Category: Environment and Ecology
Topic: Conservation

Key Points:

• A herd of deer desperate to quench their thirst was found dead close to a watering hole outside the Nagarahole National Park on 2nd March, 2017.
• This development is suspected to be a case of deliberate poisoning.
• Wild animals are reeling under the impact of severe drought and extreme water stress and the authorities are stunned by the poisoning of even the limited water source though it was outside the park boundary.
• Sources in the Forest Department told The Hindu that it was not uncommon for miscreants to liberally sprinkle urea in waterbodies close to protected areas, as they are frequented by angulates such as spotted deer, barking deer, sambar etc. to quench their thirst. The miscreants then trailed the desperate animals which would fall dead and then poached for meat, they said.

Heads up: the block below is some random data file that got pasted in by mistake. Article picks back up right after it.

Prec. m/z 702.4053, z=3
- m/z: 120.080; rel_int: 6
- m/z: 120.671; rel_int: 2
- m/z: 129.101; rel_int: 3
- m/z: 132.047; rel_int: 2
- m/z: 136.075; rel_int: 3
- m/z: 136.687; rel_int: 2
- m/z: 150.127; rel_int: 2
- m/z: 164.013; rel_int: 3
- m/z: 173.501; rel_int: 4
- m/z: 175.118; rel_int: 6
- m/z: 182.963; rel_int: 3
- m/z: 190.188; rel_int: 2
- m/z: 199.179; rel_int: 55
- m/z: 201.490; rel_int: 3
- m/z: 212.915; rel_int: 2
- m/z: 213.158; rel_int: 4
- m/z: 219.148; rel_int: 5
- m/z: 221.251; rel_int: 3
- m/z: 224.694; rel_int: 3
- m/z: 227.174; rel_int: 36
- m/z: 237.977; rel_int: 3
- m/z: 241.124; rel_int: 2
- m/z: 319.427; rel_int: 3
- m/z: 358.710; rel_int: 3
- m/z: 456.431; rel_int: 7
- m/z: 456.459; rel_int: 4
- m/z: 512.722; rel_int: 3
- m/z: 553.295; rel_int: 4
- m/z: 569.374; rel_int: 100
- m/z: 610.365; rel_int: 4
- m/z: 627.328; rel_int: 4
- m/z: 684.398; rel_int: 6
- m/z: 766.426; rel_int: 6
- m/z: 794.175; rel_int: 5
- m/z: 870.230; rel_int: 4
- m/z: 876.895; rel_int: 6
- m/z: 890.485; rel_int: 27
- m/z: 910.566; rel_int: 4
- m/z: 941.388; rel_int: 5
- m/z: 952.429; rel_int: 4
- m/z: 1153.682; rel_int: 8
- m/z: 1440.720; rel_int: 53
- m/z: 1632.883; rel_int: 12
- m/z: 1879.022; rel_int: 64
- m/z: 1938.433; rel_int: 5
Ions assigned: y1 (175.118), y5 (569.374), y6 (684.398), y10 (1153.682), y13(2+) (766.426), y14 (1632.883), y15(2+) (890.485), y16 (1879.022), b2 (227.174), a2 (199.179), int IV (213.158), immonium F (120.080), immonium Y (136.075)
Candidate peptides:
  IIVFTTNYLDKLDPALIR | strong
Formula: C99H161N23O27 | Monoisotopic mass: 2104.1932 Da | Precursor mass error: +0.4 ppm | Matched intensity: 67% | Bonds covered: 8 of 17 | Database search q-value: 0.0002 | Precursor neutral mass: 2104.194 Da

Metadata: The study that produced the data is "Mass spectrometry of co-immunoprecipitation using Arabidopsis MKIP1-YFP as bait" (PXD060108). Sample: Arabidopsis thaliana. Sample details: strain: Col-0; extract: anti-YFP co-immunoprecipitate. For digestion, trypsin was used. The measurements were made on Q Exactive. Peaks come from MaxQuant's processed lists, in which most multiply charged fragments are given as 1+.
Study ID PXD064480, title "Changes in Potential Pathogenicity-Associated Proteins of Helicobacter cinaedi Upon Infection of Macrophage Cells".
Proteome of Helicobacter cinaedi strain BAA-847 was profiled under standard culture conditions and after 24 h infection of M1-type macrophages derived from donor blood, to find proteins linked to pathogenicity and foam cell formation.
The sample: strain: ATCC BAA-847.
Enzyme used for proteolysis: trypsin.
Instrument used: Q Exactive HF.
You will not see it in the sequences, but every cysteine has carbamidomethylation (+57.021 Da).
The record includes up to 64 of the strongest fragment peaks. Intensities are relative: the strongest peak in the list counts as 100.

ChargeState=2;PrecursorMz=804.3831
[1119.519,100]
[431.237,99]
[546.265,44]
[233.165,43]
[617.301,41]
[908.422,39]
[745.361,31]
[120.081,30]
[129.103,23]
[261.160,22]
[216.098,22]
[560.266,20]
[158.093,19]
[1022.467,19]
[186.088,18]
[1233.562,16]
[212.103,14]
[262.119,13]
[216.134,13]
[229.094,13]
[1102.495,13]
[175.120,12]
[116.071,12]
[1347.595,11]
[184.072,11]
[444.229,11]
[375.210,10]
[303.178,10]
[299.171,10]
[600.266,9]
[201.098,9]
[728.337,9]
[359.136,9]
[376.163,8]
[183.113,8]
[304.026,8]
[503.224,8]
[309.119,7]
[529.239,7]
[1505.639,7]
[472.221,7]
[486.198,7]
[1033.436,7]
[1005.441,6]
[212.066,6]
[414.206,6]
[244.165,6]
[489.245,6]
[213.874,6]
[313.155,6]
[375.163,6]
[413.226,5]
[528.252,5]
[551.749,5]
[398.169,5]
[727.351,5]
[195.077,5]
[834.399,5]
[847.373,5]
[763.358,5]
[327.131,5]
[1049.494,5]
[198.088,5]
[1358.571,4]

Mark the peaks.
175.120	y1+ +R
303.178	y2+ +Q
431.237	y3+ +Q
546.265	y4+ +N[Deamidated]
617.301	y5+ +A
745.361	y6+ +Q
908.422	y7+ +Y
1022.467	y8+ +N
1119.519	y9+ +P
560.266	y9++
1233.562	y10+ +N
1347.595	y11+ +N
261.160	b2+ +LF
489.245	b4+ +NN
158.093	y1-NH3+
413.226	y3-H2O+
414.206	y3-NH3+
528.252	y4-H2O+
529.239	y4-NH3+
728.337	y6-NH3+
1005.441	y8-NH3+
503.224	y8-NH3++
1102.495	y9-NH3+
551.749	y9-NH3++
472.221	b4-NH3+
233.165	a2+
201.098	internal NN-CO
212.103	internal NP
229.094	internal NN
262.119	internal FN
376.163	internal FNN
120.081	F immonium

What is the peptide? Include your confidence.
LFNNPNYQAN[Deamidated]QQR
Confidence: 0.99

2. No camps within 100 m of Ganga: NGT

Category: Environment and Ecology
Topic: Conservation

Key Points:

• The National Green Tribunal recently prohibited all camping activity from Shivpuri to Rishikesh on beaches along the Ganga which fall within 100 meters of the river.

• It needs to be encouraged but with a clear mandate that it should not cause any environmental and biodiversity degradation particularly in relation to the flood plains and the forest areas adjacent to the sites identified for river rafting.

Who filed the petition?

• The judgment came on a petition filed by environment activist Vikrant Tongad, who highlighted how unregulated camping was leading to pollution in the river and its adjoining areas.